Liza-Mari Coetzee's article examines how women of the VOC official elite displayed their status in public via fashion. Clothing functioned as an important marker of distinction in the VOC Cape and distinguished women of Cape society were able to access the newest fashions from Europe through the VOC's trade network. Coetzee presents an illuminating account of the types of fashionable items which were considered desirable for displays of status. Though the wearing of conspicuous goods was initially protected by sumptuary legislation at the Cape - intended to protect the social boundaries of rank and prestige - as the Cape's local economy expanded and prosperity among the Cape's burgher class grew, so new opportunities to be fashionable presented themselves to women of lower social standing. Coetzee notes that by the end of the eighteenth century, the role of the women of the VOC official elite as purveyors of fashion, and in turn, status, had been diminished, as members of different social classes began to influence the fashion of the day to a greater extent.

Jessica Murray's contribution focuses on the construct of "home" in the Cape Colony in the writings of Lady Anne Barnard. Employing a feminist literary analysis in her close reading of Lady Anne Barnard's life-writing, Murray explores how discourses of gender and empire shaped Lady Anne Barnard's understanding of "home". The author notes that women's homemaking in the colonies was an important enabler of the masculine work of empire. In Lady Anne Barnard's case, she undertook the task of replicating pieces of Britain in her Cape homes. The frequency with which her home-making efforts appear in her writings shows the importance Lady Anne Barnard attached to this aspect of her duties as a wife in the imperial project.

Jared McDonald presents a discussion of Khoesan identity during the early nineteenth century and how it was shaped in response to ideas of subjectcitizenship conveyed via local sponsors of evangelical-humanitarianism, imperial commissions of inquiry and colonial law. The analysis focuses on Khoesan claims to subject-citizen status in the aftermath of the passage of Ordinance 50, the most significant piece of legislation affecting the Cape Khoesan, as well as at the time of the vagrancy agitation in 1834. The article argues that loyalism to the British Crown became the basis for an imagined, Khoesan civic nation, members of which sought to transcend their racially inferior status in Cape society by claiming recognition as equal subjects.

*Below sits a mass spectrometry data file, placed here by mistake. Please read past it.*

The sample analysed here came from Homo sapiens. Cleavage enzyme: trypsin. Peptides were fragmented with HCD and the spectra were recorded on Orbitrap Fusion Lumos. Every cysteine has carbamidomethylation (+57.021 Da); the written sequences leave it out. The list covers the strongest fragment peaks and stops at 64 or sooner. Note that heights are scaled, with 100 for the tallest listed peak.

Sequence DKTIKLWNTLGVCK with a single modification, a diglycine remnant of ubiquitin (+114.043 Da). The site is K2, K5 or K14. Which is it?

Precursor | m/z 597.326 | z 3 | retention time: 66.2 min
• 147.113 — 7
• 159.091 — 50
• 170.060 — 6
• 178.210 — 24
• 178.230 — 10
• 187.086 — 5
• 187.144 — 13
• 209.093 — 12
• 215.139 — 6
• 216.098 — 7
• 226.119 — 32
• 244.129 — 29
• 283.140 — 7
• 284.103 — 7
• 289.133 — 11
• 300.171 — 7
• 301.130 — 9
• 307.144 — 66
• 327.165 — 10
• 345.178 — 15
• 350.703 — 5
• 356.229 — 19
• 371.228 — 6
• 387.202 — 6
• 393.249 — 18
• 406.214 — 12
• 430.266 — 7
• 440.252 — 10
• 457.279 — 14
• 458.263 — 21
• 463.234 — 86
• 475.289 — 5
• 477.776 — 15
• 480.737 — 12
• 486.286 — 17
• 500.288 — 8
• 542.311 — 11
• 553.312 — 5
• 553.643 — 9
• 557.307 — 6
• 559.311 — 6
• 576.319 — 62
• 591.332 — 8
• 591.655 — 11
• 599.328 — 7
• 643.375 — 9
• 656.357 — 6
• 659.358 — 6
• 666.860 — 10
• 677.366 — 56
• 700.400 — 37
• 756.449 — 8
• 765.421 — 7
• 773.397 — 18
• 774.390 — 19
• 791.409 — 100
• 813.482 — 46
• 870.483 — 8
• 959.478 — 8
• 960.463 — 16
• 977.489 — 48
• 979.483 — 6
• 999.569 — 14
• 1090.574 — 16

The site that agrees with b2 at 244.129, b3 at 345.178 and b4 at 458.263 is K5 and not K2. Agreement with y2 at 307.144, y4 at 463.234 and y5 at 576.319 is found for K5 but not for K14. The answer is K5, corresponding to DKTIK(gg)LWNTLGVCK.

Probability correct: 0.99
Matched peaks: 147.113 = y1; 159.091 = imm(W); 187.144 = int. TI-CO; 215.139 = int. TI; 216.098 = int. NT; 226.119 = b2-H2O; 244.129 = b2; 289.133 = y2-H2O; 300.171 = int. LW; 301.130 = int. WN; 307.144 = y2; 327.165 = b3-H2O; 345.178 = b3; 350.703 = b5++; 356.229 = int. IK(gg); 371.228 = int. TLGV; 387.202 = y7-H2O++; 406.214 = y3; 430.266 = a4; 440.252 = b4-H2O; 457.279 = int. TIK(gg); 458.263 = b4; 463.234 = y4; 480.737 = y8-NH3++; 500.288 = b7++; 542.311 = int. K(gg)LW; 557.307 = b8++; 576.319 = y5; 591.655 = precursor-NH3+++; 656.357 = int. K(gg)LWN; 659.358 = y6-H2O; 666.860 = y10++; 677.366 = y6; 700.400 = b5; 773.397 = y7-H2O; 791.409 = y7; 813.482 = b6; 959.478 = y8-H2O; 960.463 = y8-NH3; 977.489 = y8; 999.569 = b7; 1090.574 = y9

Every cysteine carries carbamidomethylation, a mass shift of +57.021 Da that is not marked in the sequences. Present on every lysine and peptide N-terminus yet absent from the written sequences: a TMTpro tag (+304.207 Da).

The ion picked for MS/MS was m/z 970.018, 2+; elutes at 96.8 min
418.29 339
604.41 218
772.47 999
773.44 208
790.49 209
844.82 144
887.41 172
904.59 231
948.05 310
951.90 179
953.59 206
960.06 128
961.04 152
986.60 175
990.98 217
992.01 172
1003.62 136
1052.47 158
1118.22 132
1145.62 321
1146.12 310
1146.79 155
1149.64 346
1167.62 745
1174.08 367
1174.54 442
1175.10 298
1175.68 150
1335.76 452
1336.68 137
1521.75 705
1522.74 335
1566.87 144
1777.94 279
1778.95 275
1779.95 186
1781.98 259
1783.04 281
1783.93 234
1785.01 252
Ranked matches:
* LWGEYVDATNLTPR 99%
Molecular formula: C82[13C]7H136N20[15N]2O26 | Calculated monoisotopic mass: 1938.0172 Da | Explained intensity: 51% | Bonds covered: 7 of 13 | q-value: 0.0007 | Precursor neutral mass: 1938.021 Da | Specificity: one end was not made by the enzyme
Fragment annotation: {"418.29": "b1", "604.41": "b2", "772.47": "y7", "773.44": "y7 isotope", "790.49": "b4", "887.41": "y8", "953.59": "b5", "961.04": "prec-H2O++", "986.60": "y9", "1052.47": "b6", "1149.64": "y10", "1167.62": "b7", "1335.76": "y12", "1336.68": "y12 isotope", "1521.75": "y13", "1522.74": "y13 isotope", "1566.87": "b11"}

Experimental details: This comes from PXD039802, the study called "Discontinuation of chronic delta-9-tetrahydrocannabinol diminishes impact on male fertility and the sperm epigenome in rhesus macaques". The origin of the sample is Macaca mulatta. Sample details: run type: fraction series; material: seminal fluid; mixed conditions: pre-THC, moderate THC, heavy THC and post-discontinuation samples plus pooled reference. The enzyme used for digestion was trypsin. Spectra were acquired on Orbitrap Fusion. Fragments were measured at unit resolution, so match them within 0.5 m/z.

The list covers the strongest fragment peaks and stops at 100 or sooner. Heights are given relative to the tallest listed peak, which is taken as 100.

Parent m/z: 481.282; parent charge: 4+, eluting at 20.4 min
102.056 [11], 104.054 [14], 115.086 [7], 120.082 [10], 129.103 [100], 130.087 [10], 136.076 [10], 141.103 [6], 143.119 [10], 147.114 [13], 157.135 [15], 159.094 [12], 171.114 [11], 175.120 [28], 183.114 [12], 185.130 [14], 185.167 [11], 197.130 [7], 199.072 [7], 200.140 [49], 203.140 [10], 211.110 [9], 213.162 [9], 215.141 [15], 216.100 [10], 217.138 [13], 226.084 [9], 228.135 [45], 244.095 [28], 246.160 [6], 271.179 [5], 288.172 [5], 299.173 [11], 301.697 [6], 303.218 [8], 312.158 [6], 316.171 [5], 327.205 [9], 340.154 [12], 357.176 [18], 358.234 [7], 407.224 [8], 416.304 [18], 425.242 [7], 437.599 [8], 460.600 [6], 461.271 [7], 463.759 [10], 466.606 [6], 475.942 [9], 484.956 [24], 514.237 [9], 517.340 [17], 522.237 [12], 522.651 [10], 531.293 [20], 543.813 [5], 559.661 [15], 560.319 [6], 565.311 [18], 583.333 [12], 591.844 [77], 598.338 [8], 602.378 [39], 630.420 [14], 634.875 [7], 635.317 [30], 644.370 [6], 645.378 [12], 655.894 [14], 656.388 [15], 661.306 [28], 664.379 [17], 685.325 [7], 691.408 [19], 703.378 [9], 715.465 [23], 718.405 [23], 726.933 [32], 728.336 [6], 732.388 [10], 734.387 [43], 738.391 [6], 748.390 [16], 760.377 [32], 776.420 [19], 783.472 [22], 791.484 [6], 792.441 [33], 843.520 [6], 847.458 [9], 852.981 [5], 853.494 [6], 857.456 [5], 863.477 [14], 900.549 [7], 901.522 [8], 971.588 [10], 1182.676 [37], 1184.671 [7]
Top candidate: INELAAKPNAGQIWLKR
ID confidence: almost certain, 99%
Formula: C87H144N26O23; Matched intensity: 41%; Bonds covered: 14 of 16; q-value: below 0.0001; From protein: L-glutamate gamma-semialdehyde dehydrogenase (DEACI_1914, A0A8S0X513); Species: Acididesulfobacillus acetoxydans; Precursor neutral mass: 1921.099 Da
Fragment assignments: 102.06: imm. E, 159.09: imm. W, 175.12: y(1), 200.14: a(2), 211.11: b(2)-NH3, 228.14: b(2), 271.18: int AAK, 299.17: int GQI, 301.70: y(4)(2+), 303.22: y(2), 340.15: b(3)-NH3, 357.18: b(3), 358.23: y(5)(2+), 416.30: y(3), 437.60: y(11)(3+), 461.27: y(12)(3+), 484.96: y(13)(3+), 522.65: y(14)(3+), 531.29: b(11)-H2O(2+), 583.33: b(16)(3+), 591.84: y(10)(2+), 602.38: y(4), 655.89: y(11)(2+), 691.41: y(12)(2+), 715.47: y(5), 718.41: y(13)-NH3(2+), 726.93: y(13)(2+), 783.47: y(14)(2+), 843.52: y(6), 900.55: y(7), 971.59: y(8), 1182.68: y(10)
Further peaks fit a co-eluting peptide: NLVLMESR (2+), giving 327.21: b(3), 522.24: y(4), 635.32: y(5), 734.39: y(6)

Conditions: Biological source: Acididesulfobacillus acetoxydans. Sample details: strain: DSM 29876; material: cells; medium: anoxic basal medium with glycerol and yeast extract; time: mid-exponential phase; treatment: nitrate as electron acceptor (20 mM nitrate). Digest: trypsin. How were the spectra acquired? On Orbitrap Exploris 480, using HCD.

Helen Ludlow investigates the workings of the Established System of Education at the government school in Worcester during the mid-nineteenth century. As one of the first systems of state education introduced in the British Empire, the Established System was an important means by which the Cape Colony was shaped according to nineteenth century liberal conceptions. In Worcester, this "very English" system of education found itself in a very Dutch town. Ludlow stresses the central role played by the government appointed teacher in ensuring the success of such an education system in such a context. The article delves into the life, identity and aspirations of the Worcester government teacher, Albert Nicholas Rowan, and the ways in which he deployed his social capital to navigate the boundaries of religious denominationalism.

Halim Gençoĝlu's article adds to a limited literature on the history of Islam at the Cape and corrects a historical inaccuracy regarding the origins of the Bo-Kaap Museum in Cape Town as well. The discussion raises awareness about a forgotten Islamic scholar, Mahmud Fakih Emin Effendi, and his family, and brings to light their religious and educational contributions to Cape Islamic society during the late nineteenth and early twentieth centuries. Gençoĝlu's use of Ottoman archival materials to complement the existing Cape records highlights the enormous potential for future studies of the ties between the Cape and the Ottoman Caliphate.

The final article is by Monica Gemeiro Fernandes. Her discussion spotlights the transnational influences on the early women's movement at the Cape, in particular those emanating from the United Kingdom and the United States around the turn of the twentieth century. Fernandes explores the international connections of the first two women's organisations to emerge at the Cape: the Women's Christian Temperance Union (WCTU) and the Women's Enfranchisement League (WEL). The WCTU initially focused on social ills, especially as they related to the consumption of liquor. By 1892, it had established a franchise department in response to the lack of female suffrage at the Cape. The WEL would follow in the WCTU's footsteps, establishing itself in 1907. The author shows how networks of exchange and dialogue and an awareness of women's issues globally contributed to the structures, functioning and visions of these organisations. Notably, their international linkages not only influenced the women's enfranchisement movement at the Cape, but also provided opportunities for South African women to influence the international suffrage movement in return.

Guest editor

Jared McDonald